Under the regulations, amounts paid by an employing religious institution or other qualified organization to a minister of the gospel to rent or otherwise provide a home may qualify as "rental allowance" under section 107(2). In order to qualify, such amounts must be properly designated in advance by that religious institution or other qualified organization as a rental allowance. Ministers of the gospel may prove the designation of a rental allowance by simply evidencing that designation in any appropriate instrument indicating the designation (e.g., employment contracts with the employing religious institution, the institution's minutes or resolutions, or the institution's budget documents).

Properly designated amounts are deemed to be used to rent or provide a home if the amounts are expended for the rental of a home, for the purchase of a home, and for any expenses "directly related" to providing a home. The term "home" is defined under the regulations as a dwelling place, including furnishings and appurtenances (such as a garage). Although expenses for food and servants are not directly related to providing a home and are particularly excepted from the scope of the parsonage allowance exclusion, regulations under section 107 specifically permit that utilities paid in connection with the home or rental allowance are to be excluded from the gross income of qualified ministers of the gospel. The Service and the courts have permitted the following expenditures, among others, to qualify as expenses used to provide a home under section 107: mortgages, utilities, landscaping, repairs, maintenance, antique furniture, patio additions, real property taxes, and homeowner's insurance premiums.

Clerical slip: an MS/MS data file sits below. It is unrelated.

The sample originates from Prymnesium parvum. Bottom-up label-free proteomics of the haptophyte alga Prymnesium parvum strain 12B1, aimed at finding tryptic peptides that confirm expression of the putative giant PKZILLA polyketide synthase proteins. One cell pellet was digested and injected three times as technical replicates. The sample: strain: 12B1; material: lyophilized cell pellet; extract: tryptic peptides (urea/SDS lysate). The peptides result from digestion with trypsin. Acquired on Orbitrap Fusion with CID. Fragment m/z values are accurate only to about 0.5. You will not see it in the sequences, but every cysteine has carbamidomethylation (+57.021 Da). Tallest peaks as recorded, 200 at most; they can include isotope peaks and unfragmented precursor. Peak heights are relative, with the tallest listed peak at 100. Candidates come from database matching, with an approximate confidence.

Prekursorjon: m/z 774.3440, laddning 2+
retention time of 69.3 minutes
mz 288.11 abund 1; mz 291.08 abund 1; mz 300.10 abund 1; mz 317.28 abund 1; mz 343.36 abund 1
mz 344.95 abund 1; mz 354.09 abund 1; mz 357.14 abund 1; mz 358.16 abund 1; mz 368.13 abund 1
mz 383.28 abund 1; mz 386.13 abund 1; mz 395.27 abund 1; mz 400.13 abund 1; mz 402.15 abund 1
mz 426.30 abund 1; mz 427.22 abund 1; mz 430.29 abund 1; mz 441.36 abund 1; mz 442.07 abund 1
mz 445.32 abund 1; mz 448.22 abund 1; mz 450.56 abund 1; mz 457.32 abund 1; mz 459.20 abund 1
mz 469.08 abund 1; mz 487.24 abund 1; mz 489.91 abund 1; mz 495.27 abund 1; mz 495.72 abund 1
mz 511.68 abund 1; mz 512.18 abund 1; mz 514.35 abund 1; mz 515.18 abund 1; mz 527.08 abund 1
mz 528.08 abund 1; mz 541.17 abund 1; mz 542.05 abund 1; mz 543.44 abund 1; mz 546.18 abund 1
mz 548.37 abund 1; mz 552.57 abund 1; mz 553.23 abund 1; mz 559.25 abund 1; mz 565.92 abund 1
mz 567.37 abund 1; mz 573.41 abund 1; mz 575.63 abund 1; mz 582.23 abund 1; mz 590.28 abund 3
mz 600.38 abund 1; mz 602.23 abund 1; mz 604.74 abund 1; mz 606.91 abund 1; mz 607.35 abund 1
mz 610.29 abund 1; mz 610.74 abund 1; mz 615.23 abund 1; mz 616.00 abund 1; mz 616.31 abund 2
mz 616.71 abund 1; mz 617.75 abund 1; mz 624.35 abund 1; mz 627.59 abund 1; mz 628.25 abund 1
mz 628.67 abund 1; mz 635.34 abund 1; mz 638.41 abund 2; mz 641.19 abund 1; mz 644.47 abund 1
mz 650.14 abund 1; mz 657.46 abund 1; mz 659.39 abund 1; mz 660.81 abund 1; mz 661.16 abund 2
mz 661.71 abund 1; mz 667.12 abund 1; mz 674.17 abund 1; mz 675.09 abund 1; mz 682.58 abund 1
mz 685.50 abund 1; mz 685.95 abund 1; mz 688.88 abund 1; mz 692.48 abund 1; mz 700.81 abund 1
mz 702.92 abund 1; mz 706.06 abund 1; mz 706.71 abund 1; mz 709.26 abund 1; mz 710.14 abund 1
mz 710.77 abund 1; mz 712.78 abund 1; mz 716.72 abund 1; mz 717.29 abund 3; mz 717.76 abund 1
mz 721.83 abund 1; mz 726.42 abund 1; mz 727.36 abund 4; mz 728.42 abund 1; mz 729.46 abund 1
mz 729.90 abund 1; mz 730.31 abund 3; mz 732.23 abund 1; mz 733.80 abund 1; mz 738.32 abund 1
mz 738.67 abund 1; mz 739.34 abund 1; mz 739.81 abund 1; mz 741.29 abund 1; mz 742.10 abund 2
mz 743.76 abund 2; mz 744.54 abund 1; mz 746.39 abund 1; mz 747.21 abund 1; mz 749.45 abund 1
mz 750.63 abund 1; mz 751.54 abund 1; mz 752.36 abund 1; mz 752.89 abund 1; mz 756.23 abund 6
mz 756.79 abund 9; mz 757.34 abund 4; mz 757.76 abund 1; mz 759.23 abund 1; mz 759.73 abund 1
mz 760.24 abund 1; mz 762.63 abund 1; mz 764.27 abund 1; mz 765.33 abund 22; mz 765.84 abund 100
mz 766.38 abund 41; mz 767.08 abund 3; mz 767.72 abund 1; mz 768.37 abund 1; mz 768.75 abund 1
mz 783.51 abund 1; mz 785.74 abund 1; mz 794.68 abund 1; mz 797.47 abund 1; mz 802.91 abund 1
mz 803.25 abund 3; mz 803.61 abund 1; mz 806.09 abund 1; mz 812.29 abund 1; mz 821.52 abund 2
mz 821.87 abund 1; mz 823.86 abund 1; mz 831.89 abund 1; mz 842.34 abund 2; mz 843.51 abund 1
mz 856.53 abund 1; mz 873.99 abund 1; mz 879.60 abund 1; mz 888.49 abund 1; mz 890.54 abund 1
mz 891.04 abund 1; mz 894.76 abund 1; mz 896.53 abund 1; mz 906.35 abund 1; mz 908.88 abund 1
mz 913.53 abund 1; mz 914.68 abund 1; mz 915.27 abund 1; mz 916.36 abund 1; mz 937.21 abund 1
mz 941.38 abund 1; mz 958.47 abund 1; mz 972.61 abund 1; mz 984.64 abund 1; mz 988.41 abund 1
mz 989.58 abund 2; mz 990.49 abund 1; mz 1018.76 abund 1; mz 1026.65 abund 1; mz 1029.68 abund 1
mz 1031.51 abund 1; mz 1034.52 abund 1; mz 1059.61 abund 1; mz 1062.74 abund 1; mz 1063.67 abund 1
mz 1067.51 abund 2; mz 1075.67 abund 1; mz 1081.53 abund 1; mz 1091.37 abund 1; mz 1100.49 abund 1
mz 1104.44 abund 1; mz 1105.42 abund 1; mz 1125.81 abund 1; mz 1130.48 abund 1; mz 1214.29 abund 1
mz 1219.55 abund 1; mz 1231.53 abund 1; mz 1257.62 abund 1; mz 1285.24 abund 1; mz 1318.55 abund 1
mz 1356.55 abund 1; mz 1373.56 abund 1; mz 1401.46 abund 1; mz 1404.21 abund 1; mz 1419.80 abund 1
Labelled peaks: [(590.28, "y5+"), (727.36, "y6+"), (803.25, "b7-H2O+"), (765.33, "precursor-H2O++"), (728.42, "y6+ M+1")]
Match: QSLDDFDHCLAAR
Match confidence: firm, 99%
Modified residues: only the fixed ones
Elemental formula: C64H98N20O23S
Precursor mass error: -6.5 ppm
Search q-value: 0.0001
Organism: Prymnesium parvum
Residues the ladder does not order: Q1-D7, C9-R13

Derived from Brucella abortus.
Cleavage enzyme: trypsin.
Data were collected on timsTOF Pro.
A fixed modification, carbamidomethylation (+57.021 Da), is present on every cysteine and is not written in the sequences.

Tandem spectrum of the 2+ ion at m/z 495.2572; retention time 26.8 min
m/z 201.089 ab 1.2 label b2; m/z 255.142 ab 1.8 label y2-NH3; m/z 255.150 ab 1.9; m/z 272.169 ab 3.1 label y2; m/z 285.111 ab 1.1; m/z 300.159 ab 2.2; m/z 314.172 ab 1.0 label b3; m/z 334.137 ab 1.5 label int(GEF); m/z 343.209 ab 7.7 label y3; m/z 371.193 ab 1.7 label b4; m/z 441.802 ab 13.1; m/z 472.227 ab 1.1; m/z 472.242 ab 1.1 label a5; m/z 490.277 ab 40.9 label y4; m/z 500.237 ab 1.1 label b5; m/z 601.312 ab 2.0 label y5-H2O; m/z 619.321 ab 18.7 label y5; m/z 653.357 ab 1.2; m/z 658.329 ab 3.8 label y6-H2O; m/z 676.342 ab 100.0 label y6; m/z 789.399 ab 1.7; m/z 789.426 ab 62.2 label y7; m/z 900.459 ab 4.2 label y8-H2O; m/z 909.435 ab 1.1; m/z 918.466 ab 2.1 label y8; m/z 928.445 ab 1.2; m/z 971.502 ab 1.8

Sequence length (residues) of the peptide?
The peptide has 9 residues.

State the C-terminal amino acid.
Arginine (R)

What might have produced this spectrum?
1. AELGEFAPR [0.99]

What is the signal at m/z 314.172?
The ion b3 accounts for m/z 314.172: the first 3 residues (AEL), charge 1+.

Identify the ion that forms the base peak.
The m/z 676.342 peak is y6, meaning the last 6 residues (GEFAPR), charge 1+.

Section 107 and the regulations do not specifically provide a dollar limit-either for rental allowances or for expenses directly related to providing a home-for amounts that may be excluded from gross income under section 107.

Because the parsonage allowance exclusion has had very little impact on tax revenues as compared to other tax benefits issues, the exclusion has historically created little controversy. However, there exists with respect to section 107 important constitutional questions and the potential for significant, abusive tax avoidance. In light of these important concerns, Parts II and III of this article examine the history of the parsonage allowance exclusion (and religious exceptions to tax generally) and analyze, through case law and various positions taken by the Service, the reach of section 107. Part IV explores some of the more blatant abuses that have occurred in connection with section 107. Finally, due in large part to the potential for abuse, coupled with constitutional concerns, Parts IV and V conclude that, as the parsonage allowance exclusion is not required for genuine clergy to exclude legitimate rental values of furnished parsonages as part of their compensation under section 119, Congress should scrap the exclusion entirely.


Published by
Section of Taxation, American Bar Association
With the Assistance of
Georgetown University Law Center